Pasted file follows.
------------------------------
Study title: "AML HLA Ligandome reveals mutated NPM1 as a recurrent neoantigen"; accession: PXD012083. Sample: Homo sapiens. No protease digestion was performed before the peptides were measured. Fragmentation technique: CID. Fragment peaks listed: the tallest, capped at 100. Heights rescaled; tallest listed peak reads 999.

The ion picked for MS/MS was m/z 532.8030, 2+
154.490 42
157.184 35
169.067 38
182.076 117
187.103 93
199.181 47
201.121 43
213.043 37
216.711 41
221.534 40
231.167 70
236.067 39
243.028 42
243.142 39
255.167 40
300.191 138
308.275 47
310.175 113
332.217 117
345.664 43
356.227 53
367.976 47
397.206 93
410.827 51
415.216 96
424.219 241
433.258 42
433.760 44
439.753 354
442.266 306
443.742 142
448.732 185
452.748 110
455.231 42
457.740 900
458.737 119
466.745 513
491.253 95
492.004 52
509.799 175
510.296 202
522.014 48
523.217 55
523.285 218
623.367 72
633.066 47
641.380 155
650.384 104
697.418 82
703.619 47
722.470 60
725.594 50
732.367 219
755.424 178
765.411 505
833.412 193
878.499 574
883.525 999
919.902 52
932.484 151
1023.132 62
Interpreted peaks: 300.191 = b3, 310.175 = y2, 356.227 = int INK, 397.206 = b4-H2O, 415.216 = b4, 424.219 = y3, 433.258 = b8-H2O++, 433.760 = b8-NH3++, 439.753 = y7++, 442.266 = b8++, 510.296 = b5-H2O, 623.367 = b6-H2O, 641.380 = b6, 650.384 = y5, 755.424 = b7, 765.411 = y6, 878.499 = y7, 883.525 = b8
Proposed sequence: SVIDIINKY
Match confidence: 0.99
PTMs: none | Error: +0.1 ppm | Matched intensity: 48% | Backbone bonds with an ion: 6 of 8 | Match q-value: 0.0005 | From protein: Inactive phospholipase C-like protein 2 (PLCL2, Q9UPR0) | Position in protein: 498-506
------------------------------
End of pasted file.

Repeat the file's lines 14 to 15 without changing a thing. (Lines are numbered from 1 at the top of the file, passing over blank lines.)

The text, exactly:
236.067 39
243.028 42